One is “Hard At Work At Hardly Working (and Putting in for Overtime)…
        T’other is “I Hate to Say You Told Me So”

        I’d always wanted to earn enough to send the boys to college… just not one book at a time… 😋

          • Thank you~!

            I think they’re in season 2 or 3 – where the show titles are classic country song titles… but it’s been a while, and I’ve slept since then…

  14. When I was 12, I wanted to be a famous singer. And a Navy nurse. And an only child, please God. (What I expected God to do with my existing siblings at the time, I can’t remember.) And, I wanted to be married and have a family.

    So, 2 3/4 out of 4 ain’t bad.

    I was a vocal music major in college, and did spend several decades in the music gig. (But not famous…worth 1/2.)

    Never enlisted in the Navy, nor became a nurse. (But, I was an orthopedic surgeon’s medical assistant for almost a decade, so I’ll give myself another 1/4.)

    God didn’t do anything with my siblings until we were all adults…now there’s just 2 of us left. If only I’d cherished them more when I was a kid…

    I did get married, twice, and have children, g-grandchildren, and a few greats.

    What does all that have to do with now? Fodder for stories… 🙂

  15. My dad was an MD, so that was settled…until I chose engineering at 15. He didn’t argue, though I think he was disappointed. I never wanted to be an inventor, an actor, a psychologist, a teacher, or a speaker, but I have 2 patents, an IMDb page, 4 papers on brain structure, taught college, and presented papers to as many as 500 people. Someone in Psych told me I should have been a psychiatrist, and my next novel is based on my own brain theory, so maybe that aligns a little with 12-year-old me, at last.

  16. I wanted to move west and run my own horse ranch. That was before I understood that it wasn’t like the 1800’s and that there was no land left to homestead and it costed megadollars. LOL!

    Real life isn’t nearly that interesting. That’s why I write stories. 😎

  17. I wanted to be a US Marine, then a pastor, and an actor.

    I did all three…sorta.

    Joined the Marines at 19, busted up my knees and ankles during basic training and never got to earn the title. Those injuries did eventually net me a spiffy pair of titanium knees and a future hip replacement though, so there is that. And that unrequited experience led me to writing the military and historical fiction genres I love to live that life vicariously through my characters.

    I did become a pastor and actively taught and mentored in churches for over 25 years, primarily with the children of Korean immigrant families, and second-generation youth and young adults. Now focusing that part of my calling on building a Christian audiobook publishing imprint creating audio bibles and helping pastors get their books into audio.

    On that note, I am a professional actor, recording audiobooks for major publishers and indie authors alike, including a couple big names here.

  18. I wanted to design automobiles. Teachers, parents all said I couldn’t do that. Sadly, I believed them. Kids are like that. Whatever your kids aspire to, be encouraging, be supportive because the alternative might kill a dream.

  19. At age 12 almost 13, I wanted to be popular with my friends and to be noticed by one particular girl that was completely out of my league, a 15-year-old cheerleader, to whom I was completely invisible of course.

    Careful what you wish for. One morning while walking up the stairs to the second floor classrooms, I was directly behind her. She was wearing her cheerleader skirt and putting on quite a show. Some cad behind me jumped up and put his armpit on my shoulder and I thought WTF? From this perch he reached up to give her marvelous left butt cheek a whole hand pinch.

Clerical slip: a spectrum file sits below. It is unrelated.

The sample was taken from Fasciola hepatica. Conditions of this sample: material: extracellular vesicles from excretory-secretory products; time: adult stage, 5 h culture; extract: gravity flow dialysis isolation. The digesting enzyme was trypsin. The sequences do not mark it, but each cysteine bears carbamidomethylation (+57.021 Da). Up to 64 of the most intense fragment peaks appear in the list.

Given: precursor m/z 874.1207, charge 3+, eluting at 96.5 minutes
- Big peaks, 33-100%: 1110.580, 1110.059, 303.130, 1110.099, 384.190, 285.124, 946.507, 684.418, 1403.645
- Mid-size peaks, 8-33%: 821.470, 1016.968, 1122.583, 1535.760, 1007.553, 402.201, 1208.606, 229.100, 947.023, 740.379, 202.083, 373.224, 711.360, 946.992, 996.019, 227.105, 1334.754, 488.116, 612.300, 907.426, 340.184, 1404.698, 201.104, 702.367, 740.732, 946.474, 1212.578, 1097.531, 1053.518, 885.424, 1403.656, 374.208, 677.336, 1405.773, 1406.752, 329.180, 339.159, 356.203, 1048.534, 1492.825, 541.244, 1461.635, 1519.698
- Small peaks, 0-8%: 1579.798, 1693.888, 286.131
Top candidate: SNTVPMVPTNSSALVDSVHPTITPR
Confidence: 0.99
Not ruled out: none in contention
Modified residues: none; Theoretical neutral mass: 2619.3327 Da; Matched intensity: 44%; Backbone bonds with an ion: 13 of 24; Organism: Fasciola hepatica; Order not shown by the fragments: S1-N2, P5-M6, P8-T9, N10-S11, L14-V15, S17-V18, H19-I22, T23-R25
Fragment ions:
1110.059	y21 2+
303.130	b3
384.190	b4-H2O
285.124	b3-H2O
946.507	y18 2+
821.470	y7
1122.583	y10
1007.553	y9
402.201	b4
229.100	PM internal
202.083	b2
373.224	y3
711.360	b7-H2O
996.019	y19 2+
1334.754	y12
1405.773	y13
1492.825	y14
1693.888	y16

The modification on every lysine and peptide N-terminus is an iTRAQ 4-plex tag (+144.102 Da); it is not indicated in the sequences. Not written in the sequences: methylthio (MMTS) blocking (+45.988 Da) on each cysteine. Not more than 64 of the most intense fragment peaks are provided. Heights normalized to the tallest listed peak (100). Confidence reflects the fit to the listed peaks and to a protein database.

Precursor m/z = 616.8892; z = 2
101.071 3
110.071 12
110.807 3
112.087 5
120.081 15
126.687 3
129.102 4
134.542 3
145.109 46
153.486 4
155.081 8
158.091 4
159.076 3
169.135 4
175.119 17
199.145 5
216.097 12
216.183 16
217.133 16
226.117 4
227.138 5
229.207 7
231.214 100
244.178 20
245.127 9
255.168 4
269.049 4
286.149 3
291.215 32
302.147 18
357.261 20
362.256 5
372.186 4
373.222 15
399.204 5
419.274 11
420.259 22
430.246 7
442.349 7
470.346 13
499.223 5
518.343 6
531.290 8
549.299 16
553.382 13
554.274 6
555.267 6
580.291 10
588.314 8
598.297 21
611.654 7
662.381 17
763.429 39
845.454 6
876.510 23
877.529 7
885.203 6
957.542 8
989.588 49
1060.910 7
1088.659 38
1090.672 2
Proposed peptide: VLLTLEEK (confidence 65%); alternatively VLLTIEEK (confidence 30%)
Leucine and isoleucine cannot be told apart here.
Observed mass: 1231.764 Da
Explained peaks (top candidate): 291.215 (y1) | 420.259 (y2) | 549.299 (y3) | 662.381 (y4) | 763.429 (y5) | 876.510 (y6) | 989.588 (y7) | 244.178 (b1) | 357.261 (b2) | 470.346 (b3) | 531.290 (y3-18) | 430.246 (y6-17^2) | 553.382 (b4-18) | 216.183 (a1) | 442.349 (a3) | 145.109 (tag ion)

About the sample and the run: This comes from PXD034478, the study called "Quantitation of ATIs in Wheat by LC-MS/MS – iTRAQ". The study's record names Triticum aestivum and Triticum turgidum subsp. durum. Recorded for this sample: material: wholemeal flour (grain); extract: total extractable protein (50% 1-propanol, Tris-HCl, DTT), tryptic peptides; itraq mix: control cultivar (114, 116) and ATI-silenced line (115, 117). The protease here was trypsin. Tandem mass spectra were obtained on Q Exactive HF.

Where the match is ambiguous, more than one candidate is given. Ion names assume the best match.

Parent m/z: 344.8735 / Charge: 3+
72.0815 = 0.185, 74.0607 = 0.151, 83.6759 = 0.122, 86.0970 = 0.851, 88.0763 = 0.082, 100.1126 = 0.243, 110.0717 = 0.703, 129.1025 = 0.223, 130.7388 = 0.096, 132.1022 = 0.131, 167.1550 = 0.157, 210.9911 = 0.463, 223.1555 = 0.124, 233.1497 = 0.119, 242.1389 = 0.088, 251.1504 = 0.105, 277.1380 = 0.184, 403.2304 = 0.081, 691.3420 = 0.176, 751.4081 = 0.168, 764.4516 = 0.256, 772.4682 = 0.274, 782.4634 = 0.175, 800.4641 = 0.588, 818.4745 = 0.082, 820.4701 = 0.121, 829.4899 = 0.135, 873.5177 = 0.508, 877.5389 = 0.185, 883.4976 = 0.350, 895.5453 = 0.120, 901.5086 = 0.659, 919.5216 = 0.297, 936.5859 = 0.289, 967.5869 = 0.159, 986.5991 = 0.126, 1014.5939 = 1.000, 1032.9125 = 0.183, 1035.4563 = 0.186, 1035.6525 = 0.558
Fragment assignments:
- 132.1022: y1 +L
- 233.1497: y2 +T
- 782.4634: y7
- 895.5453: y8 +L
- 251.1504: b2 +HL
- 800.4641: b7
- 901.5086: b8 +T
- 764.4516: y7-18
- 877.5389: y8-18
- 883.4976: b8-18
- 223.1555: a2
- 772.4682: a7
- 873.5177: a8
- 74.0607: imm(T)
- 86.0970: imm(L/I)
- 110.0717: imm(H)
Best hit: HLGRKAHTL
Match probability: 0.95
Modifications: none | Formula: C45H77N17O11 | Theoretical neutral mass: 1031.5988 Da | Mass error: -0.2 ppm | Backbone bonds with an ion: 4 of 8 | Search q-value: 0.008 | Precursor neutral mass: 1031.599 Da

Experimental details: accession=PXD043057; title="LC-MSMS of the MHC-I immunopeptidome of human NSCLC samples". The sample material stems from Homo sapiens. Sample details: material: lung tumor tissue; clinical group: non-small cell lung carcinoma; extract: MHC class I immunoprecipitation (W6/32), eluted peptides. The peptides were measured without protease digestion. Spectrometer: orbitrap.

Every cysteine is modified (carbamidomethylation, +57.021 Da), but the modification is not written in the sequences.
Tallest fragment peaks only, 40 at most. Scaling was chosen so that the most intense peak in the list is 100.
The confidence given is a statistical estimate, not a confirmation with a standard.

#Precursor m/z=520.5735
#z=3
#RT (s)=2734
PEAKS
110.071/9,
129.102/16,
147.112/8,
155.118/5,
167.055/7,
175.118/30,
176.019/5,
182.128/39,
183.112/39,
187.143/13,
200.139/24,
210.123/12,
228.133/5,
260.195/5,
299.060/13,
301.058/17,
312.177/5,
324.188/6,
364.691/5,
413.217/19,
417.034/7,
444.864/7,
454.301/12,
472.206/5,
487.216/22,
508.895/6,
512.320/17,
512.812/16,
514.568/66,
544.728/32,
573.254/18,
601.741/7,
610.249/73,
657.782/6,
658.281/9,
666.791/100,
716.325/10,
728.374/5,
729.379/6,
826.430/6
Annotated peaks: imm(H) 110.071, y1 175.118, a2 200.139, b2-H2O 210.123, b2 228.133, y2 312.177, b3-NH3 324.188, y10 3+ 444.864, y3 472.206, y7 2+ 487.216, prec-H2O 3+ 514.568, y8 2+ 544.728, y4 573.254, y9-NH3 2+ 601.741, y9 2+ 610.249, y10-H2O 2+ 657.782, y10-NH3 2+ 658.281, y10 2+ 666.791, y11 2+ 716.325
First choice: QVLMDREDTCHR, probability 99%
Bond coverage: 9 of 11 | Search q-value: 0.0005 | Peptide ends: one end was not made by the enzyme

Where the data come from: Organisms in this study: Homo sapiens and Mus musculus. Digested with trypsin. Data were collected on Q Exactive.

I was startled and knocked off balance, in great danger of stumbling forward and planting my face where his hand had been. So I grabbed the handrail to steady myself.

    She whirled around with a slap locked and loaded. Our eyes met for the first time, hers angry and mind simple panic. I was about to say, “It wasn’t me!” but I was too slow. Smack! My ears rang. Apparently once a slap is locked and loaded, It becomes very much like a hand grenade with the pin pulled. Having only a 5 second fuse, it must be thrown without delay. I did not know this fact at the time.

    I arrived at my next class and was ready to deny any wrongdoing, but I was again too slow. Word of my daring deed had already arrived. All the guys were congratulating me for “copping a feel” on the cheerleader as some put it. Most surprising was the girls were not mad at me as I expected. I thought they would regard an attack on one, surely including something as egregious as a butt squeeze, was an attack on all which would invoke their mutual defense treaty. Instead the girls had a strange look in their eyes, like I might be something they would give a second look at rather than completely ignore as had been the case up to that point.

    Since the cheerleader lived just 2 blocks from my house and walked nearby on her way home, I got up the courage to catch up to her and blurt out, “It wasn’t me.” I half expected another slap.

    It didn’t come. Instead she said, “I didn’t think so.”

    Of course, my reply was, “Then why did you slap me?”

    “Well, I had to defend my honor and you were right in the line of fire.”

    As if I was supposed to understand such complicated issues of female logic at my tender age. We talked for a while longer as we walked to her house. I got my wish, she noticed me. And with that event, I became somewhat popular with my peers. I never did tell anyone other than the cheerleader the truth and she gave me permission to withhold it from others, saying, “Well, you paid for the ticket, you might as well enjoy the ride.”

      • This one and a baker’s dozen more (what does cow shit taste like?) are contained within my current 120k word WIP. Now at the point of seemingly endless trims and adds. After several careful reads for typos by myself, my proofreader and SmartEdit software, we still find yet another but the frequency is declining. Should be in my editor’s hands before summer’s end.

        Win, lose or draw, it’s been fun. The observation of ageism within trad publishing was very interesting to me. Having three quarters of a century in the rear view mirror, indy looks like the way for me to go. Everyone on this site has been most helpful. Thanks.